published
subject
keywords
self-care, education, patient, nursing, mortality, heart failure, heart failure clinics
in
European Heart Journal
volume
24
issue
11
pages
1014 - 1023
publisher
Oxford University Press
external identifiers
  • wos:000183577800004
  • scopus:0038541583
ISSN
1522-9645
DOI
10.1016/S0195-668X(03)00112-X
language
English
LU publication?
yes
id
6f6c4063-0366-45f5-81f7-71a2db437374 (old id 308554)
date added to LUP
2007-09-22 13:19:54
date last changed
2017-10-08 04:24:29
@article{6f6c4063-0366-45f5-81f7-71a2db437374,
  abstract     = {Aim The aim of this trial was to prospectively evaluate the effect of follow-up at a nurse-led heart failure clinic on mortality, morbidity and self-care behaviour for patients hospitalised due to heart failure for 12 months after discharge. Methods A total of 106 patients were randomly assigned to either follow-up at a nurse-led heart failure clinic or to usual care. The nurse-led heart failure clinic was staffed by specially educated and experienced cardiac nurses, delegated the responsibility for making protocol-led changes in medications. The first follow-up visit was 2-3 weeks after discharge. During the visit the nurse evaluated the heart failure status and the treatment, gave education about heart failure and social support to the patient and his family. Results There were fewer patients with events (death or admission) after 12 months in the intervention group compared to the control group (29 vs 40, p=0.03) and fewer deaths after 12 months (7 vs 20, p=0.005). The intervention group had fewer admissions (33 vs 56, p=0.047) and days in hospital (350 vs 592, p=0.045) during the first 3 months. After 12 months the intervention was associated with a 55% decrease in admissions/patient/month (0.18 vs 0.40, p=0.06) and fewer days in hospital/patient/month (1.4 vs 3.9, p=0.02). The intervention group had significantly higher self-care scores at 3 and 12 months compared to the control group (p=0.02 and p=0.01). Conclusions Follow up after hospitalisation at a nurse-Led heart failure clinic can improve survival and self-care behaviour in patients with heart failure as well as reduce the number of events, readmissions and days in hospital. (C) 2003 The European Society of Cardiology. Published by Elsevier Science Ltd. All rights reserved.},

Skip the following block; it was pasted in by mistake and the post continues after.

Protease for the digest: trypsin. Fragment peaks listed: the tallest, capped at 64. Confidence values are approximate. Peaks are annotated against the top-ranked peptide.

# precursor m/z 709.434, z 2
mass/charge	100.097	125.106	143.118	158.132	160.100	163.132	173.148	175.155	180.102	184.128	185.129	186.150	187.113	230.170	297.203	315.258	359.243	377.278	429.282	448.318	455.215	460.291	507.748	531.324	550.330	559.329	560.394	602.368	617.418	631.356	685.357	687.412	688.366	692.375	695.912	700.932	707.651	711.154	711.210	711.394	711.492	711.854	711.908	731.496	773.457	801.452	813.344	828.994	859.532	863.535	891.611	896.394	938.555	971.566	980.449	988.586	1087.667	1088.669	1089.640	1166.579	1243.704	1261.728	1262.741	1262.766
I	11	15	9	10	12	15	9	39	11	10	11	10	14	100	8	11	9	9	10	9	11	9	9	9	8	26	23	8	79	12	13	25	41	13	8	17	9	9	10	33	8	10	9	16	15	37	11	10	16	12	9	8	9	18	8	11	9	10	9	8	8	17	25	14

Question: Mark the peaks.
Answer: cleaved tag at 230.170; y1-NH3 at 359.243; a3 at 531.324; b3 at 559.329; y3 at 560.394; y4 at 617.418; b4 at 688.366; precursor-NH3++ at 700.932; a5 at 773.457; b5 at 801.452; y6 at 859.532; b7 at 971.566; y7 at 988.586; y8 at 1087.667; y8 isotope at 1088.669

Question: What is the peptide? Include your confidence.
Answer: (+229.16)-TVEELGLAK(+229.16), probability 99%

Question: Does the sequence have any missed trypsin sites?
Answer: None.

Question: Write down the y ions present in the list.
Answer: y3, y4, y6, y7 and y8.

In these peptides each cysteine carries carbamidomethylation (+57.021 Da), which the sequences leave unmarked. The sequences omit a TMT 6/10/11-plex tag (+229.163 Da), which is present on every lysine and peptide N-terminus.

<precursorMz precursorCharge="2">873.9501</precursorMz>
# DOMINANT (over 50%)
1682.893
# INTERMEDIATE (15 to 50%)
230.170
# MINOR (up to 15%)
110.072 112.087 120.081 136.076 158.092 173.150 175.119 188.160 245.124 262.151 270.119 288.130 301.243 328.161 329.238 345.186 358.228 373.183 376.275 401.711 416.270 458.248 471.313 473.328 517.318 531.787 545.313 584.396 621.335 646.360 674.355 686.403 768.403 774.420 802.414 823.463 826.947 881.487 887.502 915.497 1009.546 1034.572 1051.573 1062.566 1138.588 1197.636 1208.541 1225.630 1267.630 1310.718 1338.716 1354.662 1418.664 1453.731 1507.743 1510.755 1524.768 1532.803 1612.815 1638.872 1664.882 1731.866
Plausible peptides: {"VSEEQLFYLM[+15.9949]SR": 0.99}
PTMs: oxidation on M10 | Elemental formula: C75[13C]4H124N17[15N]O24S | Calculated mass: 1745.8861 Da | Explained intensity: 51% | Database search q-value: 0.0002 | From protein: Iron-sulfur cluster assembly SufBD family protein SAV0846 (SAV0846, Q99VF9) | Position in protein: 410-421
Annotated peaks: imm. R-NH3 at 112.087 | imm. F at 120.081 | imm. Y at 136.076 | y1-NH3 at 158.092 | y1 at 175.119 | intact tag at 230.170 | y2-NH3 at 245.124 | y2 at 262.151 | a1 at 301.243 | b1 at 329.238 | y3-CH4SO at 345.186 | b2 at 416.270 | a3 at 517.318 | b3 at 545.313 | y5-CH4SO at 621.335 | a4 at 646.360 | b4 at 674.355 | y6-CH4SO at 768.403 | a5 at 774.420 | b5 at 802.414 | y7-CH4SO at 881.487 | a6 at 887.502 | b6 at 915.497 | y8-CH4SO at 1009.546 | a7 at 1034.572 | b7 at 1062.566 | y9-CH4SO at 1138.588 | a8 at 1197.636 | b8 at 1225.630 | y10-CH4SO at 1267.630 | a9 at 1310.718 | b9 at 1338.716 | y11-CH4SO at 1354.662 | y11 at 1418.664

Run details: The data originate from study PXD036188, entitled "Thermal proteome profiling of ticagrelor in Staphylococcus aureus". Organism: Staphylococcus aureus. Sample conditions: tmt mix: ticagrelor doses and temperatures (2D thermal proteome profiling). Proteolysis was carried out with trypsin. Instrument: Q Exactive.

author       = {Stromberg, A and Martensson, J and Fridlund, Bengt and Levin, LA and Karlsson, JE and Dahlstrom, U},
  issn         = {1522-9645},
  keyword      = {self-care,education,patient,nursing,mortality,heart failure,heart failure clinics},
  language     = {eng},
  number       = {11},
  pages        = {1014--1023},
  publisher    = {Oxford University Press},
  series       = {European Heart Journal},
  title        = {Nurse-led heart failure clinics improve survival and self-care behaviour in patients with heart failure - Results from a prospective, randomised trial},
  url          = {http://dx.doi.org/10.1016/S0195-668X(03)00112-X},
  volume       = {24},
  year         = {2003},
}